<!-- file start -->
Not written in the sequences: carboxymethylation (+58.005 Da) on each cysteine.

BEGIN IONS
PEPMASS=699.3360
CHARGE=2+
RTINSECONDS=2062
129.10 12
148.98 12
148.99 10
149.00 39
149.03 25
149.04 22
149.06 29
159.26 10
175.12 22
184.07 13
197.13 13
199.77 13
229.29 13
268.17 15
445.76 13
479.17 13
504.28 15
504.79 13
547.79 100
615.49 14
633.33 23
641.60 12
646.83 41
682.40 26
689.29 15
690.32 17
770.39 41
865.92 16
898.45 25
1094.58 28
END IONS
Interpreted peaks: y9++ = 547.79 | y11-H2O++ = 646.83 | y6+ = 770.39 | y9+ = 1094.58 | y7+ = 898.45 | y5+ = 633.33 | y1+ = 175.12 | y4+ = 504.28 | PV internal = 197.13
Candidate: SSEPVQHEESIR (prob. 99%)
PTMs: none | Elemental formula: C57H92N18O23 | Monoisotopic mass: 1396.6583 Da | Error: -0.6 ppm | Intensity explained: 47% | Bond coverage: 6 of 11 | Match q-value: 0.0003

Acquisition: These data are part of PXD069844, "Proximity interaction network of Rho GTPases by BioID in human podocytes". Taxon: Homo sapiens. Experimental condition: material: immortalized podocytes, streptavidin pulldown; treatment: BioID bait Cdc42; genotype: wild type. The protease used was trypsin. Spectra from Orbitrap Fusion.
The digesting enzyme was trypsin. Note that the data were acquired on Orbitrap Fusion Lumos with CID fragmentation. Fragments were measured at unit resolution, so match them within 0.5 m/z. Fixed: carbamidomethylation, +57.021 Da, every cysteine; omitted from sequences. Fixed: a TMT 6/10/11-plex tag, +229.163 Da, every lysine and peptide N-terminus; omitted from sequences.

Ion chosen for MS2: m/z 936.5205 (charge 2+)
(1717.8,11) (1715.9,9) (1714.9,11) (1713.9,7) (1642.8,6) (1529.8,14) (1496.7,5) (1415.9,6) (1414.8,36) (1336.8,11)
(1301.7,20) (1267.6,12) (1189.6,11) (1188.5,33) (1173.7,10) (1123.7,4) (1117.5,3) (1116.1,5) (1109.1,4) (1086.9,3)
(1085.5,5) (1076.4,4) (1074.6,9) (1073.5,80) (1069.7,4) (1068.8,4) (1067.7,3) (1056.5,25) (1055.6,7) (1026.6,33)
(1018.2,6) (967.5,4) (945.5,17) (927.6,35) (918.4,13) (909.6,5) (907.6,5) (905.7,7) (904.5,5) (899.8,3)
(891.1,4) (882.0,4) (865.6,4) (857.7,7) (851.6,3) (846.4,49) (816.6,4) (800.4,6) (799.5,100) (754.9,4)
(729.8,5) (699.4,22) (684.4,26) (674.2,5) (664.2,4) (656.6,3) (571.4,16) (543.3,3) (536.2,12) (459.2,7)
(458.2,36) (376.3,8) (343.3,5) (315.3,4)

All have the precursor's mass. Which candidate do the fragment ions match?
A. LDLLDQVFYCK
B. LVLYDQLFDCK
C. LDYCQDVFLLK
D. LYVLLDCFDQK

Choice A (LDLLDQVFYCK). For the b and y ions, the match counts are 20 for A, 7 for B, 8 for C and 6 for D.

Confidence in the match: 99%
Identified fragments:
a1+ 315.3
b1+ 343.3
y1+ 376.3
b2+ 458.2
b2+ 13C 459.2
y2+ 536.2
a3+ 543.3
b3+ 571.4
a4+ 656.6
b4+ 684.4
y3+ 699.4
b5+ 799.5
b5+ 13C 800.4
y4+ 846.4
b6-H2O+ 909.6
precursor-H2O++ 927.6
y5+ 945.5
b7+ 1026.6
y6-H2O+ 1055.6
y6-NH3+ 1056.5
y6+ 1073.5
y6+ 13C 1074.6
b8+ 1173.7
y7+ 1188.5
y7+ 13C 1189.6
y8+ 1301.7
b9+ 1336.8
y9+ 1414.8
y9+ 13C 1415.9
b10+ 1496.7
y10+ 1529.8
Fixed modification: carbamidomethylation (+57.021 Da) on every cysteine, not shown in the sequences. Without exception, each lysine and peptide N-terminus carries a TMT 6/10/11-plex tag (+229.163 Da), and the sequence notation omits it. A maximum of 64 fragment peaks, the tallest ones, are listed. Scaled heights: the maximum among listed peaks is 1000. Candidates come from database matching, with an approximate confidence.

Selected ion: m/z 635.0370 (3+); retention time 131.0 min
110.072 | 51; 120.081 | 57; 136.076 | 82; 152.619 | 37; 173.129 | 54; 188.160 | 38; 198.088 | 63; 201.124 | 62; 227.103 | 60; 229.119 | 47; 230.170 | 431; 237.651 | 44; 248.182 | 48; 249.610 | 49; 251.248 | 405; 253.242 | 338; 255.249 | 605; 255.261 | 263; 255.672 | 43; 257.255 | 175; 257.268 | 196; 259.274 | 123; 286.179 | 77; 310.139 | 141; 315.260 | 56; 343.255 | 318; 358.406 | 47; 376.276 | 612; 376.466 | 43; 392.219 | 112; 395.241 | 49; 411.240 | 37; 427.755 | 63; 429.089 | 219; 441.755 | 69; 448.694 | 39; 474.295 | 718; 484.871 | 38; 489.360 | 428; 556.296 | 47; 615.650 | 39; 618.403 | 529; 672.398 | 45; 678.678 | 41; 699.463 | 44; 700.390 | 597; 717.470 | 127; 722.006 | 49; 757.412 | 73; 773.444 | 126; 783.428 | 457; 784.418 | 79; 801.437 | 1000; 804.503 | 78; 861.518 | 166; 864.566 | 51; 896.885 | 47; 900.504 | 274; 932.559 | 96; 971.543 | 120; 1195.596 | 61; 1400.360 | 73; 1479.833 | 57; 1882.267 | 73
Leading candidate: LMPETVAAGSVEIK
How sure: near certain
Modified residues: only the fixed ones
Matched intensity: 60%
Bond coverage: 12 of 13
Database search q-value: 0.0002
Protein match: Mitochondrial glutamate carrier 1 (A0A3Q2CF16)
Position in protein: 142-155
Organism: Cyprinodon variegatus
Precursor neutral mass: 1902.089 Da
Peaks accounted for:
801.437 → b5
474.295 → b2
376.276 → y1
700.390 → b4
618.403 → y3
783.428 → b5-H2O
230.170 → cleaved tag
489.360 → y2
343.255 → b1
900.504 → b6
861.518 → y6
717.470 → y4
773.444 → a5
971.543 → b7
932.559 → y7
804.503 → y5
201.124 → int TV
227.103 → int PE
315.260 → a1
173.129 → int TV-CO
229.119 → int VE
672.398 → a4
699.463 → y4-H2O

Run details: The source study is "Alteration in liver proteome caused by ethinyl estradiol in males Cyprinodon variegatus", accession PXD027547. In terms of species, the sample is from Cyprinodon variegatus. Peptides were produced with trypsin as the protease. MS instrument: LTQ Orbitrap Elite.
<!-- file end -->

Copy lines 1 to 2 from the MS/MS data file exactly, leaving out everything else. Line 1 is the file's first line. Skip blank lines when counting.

Not written in the sequences: carboxymethylation (+58.005 Da) on each cysteine.

BEGIN IONS